My business, the natural gas industry, stands at a crossroads. Unbundling and deregulation permeate the market. The next three years will see the end of many fixed, long-term supply and transportation service contracts (em the closing of an era.
In fact, natural gas marks perhaps the last commodity traded on a major exchange that remains captive to such long-term contracts. The demise of such contracts will add flexibility to gas pricing and supply management.
This evolution will accelerate with a host of changes in the way gas moves in wholesale markets. Open access has focused our attention on new fronts: secondary markets; front-, middle- and back-end storage on interstate pipelines; transportation switch points; imbalance workouts; short-term parking; and hubs and market centers at pipelines and local distributions companies. Improvements in information processing promise greater efficiency in matching supply and capacity with buyer and seller. All these changes will vie for attention (em remaking the local distribution company, or "LDC."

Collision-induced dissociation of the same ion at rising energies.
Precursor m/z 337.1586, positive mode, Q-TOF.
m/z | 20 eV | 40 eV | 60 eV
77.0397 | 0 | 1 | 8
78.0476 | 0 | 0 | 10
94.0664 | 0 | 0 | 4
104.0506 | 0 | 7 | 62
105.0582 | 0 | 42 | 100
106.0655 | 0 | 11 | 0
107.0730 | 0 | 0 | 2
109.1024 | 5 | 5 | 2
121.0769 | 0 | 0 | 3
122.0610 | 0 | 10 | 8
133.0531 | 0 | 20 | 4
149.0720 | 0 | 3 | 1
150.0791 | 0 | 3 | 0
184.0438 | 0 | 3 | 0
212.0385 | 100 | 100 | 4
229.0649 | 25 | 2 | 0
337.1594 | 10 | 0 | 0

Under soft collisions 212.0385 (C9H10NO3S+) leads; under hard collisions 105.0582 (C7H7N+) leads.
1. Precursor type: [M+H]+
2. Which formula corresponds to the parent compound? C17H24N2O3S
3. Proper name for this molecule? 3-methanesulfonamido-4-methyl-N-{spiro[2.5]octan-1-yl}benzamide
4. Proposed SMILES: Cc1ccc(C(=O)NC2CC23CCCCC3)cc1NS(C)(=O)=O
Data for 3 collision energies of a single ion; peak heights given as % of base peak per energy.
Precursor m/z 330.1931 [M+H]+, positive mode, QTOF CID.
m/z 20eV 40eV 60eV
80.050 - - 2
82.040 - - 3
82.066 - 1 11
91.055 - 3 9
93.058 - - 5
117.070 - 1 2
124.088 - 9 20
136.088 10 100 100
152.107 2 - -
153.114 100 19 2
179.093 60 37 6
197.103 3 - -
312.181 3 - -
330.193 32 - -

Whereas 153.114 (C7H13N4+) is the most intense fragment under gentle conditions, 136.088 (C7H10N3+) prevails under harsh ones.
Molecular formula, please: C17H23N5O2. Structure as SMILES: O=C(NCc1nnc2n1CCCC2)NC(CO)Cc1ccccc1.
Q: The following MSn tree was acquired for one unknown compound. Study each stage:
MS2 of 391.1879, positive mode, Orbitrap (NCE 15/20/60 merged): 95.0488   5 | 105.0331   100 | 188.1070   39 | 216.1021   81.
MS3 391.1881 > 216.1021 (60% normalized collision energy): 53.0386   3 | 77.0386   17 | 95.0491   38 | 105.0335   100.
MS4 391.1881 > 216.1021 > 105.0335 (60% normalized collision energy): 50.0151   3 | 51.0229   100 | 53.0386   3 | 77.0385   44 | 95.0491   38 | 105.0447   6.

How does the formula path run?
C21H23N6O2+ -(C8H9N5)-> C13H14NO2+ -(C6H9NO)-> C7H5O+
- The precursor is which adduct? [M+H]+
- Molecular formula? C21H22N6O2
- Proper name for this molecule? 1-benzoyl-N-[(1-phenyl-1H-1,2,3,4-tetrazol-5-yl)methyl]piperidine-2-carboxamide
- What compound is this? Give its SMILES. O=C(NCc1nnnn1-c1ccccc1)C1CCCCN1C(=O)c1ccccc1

Nevertheless, even the most forward-looking LDC will face a difficult balancing act, as it attempts to keep one foot ahead of the market, with the other taking care of monopoly services that remain subject to regulation. This awkward transition creates a new type of "virtual" company (em one that owns some traditional regulatory assets, but one that deals head-on with competition by outsourcing competitive enterprises, through unregulated affiliates or unrelated third parties.